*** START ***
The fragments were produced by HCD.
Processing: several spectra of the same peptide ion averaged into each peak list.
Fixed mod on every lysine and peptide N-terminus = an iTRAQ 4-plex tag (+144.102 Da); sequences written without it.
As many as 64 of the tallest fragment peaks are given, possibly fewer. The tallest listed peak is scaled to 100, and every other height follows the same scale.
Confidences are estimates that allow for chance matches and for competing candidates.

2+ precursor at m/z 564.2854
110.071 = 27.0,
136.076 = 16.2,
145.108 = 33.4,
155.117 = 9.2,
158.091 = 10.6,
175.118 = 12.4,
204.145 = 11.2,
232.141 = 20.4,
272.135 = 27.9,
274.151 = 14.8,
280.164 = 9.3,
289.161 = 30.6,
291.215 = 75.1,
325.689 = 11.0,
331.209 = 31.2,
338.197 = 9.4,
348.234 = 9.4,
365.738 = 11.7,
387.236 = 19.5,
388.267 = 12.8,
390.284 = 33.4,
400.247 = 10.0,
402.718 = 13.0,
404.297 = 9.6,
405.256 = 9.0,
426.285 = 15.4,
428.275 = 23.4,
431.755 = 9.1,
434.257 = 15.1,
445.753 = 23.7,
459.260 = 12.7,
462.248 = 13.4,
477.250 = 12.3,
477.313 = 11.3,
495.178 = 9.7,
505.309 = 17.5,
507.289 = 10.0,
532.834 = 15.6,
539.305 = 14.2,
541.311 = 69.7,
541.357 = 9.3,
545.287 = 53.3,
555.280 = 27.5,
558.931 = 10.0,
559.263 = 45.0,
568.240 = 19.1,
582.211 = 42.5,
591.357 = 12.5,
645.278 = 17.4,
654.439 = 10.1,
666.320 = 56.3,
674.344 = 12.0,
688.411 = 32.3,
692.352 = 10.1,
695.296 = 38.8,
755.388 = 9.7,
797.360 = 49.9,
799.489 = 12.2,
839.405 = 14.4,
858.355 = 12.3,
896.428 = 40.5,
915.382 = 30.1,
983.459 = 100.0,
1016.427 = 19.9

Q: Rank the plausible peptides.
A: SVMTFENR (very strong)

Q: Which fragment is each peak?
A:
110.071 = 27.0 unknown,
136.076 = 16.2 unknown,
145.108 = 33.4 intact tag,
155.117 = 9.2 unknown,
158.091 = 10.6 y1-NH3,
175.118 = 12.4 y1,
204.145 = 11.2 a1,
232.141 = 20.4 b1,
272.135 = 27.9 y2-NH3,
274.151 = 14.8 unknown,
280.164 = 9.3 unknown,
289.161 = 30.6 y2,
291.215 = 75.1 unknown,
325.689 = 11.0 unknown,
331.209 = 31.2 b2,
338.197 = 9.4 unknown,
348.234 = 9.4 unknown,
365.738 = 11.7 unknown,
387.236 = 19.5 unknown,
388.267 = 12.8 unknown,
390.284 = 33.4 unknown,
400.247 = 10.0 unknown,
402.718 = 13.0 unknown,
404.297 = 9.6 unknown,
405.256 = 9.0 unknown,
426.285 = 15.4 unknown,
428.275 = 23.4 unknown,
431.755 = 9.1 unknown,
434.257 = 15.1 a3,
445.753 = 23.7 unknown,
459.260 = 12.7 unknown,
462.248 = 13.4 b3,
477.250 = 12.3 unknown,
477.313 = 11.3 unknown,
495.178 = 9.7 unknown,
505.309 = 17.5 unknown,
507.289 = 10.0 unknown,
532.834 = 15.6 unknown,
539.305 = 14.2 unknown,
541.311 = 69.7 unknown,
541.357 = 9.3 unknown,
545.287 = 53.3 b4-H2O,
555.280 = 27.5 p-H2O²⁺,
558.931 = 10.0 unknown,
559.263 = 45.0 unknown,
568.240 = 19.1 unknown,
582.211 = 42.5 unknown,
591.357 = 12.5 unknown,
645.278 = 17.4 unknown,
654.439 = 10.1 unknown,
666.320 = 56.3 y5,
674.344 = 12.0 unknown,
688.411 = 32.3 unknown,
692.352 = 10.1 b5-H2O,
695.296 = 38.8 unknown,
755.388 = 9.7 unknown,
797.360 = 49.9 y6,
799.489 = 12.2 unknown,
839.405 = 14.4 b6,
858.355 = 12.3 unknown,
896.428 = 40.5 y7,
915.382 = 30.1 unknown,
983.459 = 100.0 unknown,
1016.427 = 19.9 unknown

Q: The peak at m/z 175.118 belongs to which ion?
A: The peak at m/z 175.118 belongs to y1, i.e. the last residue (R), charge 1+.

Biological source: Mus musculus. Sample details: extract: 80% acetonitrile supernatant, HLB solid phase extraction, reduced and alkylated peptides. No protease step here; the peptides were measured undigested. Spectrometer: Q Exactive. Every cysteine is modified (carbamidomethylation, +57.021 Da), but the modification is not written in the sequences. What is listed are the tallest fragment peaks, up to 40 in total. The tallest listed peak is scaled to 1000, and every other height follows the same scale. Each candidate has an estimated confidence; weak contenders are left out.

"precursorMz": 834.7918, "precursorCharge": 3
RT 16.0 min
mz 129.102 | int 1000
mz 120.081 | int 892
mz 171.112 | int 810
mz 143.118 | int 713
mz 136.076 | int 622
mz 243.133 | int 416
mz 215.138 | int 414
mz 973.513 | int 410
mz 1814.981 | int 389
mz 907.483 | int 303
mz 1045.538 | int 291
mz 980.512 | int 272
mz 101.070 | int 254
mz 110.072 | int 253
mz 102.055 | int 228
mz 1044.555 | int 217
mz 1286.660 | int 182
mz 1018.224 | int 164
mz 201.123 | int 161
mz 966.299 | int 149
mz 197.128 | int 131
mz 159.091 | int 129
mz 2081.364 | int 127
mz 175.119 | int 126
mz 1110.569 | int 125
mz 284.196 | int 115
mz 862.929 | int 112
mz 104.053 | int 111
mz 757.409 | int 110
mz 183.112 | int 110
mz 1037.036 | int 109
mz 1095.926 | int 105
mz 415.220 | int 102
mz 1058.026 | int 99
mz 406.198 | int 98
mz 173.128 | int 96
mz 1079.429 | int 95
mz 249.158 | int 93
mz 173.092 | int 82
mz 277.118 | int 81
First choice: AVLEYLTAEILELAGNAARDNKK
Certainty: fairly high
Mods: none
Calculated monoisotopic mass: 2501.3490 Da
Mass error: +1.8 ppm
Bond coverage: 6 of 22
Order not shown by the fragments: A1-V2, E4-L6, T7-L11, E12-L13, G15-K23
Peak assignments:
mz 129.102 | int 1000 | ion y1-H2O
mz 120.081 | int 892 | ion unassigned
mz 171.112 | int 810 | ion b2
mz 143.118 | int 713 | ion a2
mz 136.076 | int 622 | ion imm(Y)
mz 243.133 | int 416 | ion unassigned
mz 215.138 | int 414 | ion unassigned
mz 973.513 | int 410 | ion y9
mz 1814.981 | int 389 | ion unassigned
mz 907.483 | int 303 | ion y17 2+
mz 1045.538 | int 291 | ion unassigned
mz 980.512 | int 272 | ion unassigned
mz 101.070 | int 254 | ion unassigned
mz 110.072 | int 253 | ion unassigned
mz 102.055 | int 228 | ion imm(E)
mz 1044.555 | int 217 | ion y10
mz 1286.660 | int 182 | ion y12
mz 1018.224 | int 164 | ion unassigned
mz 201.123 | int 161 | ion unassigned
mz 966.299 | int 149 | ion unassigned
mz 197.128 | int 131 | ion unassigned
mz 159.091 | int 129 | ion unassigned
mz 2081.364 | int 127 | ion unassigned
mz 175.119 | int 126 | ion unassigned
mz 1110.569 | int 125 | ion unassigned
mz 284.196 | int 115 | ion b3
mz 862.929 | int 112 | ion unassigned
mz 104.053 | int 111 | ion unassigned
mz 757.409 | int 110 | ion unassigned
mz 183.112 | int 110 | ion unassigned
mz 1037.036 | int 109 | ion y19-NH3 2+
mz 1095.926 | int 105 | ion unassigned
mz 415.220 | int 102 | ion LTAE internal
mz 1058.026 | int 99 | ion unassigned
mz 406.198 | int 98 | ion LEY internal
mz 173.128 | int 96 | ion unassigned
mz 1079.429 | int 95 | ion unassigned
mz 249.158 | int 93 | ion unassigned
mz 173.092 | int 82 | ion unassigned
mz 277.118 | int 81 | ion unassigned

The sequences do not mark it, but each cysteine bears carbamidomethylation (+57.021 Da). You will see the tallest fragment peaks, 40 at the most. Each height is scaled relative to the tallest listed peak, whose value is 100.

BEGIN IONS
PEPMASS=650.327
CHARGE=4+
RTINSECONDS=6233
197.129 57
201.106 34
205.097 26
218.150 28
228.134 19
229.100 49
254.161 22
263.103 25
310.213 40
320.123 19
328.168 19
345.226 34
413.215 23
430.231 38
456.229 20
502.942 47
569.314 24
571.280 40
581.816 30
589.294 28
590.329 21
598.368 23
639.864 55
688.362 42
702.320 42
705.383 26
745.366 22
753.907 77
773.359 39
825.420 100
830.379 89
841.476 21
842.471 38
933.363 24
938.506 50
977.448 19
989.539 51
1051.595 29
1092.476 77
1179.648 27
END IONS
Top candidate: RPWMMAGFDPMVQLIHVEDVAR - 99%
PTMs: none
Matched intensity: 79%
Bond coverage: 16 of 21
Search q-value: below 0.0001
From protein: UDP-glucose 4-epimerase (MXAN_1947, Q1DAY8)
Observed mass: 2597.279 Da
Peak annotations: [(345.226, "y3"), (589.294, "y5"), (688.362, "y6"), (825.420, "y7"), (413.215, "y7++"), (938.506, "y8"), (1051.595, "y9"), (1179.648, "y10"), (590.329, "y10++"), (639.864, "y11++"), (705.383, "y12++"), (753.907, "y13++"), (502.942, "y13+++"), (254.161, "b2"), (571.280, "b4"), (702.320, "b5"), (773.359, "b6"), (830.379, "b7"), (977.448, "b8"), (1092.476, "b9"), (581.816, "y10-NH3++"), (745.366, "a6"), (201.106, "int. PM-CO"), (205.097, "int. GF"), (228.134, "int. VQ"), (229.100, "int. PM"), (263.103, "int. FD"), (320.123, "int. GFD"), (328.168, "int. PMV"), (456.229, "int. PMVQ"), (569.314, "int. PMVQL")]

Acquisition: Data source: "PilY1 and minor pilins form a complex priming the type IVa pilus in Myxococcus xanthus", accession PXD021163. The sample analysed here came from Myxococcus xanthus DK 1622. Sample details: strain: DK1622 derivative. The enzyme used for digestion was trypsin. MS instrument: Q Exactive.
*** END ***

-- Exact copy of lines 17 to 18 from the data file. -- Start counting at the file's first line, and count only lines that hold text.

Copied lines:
280.164 = 9.3,
289.161 = 30.6,